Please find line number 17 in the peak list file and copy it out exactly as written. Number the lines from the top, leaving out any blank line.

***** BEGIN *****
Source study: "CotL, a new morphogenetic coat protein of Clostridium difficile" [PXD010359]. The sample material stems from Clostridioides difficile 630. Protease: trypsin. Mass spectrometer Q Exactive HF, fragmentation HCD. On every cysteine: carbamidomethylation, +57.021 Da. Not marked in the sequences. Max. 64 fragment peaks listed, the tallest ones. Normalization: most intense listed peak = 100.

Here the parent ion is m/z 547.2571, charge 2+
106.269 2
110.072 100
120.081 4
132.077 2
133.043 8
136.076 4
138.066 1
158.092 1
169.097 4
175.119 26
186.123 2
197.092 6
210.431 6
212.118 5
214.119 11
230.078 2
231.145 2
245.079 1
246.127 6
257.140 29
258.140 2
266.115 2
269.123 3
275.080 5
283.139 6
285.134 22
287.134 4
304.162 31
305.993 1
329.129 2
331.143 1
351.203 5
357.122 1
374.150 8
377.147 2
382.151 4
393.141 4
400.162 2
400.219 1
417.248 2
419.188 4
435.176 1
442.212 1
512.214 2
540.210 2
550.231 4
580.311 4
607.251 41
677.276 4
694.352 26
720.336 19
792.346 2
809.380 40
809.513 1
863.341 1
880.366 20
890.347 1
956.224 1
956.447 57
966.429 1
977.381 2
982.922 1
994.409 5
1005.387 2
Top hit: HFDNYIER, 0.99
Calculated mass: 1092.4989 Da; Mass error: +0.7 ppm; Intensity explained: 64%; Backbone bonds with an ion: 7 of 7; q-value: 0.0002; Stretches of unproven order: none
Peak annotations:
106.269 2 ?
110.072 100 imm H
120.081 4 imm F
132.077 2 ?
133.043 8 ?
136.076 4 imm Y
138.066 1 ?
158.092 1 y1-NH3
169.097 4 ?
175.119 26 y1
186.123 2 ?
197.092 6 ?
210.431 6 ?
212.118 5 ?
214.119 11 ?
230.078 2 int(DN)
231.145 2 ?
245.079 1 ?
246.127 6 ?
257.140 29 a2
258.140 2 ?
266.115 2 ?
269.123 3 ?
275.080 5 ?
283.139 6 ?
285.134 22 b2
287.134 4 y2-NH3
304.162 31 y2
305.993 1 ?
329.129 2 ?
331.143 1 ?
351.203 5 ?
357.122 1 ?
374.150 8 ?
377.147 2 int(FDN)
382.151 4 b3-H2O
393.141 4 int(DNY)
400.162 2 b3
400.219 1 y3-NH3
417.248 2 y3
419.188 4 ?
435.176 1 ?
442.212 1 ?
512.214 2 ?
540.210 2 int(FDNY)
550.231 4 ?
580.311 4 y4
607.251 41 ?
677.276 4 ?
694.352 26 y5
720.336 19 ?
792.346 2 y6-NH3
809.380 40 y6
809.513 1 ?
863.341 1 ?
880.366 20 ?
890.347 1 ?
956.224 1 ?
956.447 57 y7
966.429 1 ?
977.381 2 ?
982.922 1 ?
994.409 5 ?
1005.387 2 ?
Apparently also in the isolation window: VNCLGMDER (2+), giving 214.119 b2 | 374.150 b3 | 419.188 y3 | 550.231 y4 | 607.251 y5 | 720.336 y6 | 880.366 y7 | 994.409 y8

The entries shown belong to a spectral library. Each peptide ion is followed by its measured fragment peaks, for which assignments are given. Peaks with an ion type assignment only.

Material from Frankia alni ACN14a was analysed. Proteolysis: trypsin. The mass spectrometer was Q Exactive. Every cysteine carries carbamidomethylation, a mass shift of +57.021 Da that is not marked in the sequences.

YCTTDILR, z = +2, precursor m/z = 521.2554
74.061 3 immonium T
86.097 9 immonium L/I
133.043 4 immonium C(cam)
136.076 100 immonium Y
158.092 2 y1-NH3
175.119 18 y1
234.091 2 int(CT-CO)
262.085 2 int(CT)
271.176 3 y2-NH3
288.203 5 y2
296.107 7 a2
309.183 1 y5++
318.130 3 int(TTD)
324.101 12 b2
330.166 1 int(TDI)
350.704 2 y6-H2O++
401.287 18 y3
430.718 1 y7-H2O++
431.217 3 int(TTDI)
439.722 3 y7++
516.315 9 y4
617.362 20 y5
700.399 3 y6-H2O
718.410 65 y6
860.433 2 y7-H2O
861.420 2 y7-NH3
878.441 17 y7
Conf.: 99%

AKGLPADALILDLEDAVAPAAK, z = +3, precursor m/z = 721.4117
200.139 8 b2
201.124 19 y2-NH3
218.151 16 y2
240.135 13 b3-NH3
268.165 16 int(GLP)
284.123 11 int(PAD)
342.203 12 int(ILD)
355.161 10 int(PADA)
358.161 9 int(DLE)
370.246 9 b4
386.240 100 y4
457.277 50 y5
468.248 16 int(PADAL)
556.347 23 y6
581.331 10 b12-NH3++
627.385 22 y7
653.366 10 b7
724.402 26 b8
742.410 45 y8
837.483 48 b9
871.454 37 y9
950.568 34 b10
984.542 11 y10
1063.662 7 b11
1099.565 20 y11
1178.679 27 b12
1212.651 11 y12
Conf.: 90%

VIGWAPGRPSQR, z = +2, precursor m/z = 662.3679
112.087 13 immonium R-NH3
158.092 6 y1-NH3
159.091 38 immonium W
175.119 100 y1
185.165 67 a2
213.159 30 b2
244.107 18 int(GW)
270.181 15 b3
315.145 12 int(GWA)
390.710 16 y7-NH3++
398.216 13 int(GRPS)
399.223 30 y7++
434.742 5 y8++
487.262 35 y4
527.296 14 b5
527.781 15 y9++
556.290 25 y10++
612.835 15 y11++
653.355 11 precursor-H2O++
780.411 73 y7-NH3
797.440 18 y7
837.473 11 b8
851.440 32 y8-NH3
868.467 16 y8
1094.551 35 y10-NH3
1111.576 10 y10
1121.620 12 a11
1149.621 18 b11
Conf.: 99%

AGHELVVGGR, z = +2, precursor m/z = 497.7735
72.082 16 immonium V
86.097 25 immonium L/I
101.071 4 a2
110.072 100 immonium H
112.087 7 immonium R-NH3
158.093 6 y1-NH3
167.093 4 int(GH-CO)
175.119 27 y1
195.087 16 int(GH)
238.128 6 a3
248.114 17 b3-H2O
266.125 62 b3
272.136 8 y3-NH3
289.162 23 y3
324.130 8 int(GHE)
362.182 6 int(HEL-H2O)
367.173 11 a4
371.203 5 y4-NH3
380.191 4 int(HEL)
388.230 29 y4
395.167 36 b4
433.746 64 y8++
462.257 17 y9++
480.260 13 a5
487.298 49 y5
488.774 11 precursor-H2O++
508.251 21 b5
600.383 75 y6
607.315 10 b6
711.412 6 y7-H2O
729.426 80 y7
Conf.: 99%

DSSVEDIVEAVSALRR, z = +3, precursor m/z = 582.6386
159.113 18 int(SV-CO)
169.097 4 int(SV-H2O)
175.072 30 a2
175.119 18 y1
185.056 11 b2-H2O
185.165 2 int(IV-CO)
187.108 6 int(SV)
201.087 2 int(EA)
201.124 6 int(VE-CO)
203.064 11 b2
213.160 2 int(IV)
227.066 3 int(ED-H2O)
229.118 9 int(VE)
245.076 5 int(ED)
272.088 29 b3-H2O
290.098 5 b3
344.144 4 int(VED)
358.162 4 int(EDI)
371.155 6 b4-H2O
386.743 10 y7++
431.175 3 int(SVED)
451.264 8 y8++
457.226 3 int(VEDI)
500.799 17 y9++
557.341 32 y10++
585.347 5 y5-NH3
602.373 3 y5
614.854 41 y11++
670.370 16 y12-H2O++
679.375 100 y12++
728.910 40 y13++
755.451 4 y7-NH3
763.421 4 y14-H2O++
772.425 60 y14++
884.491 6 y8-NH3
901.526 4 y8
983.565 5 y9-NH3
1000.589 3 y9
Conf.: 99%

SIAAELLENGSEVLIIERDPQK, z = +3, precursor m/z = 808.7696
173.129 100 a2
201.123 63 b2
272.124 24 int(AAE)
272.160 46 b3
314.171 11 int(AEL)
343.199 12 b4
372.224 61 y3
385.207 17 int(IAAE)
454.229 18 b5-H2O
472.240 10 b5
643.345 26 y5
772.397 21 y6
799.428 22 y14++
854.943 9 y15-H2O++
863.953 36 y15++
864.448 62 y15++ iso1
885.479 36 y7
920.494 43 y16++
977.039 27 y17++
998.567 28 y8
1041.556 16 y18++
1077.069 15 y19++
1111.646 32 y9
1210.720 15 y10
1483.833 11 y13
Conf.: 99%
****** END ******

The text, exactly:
214.119 11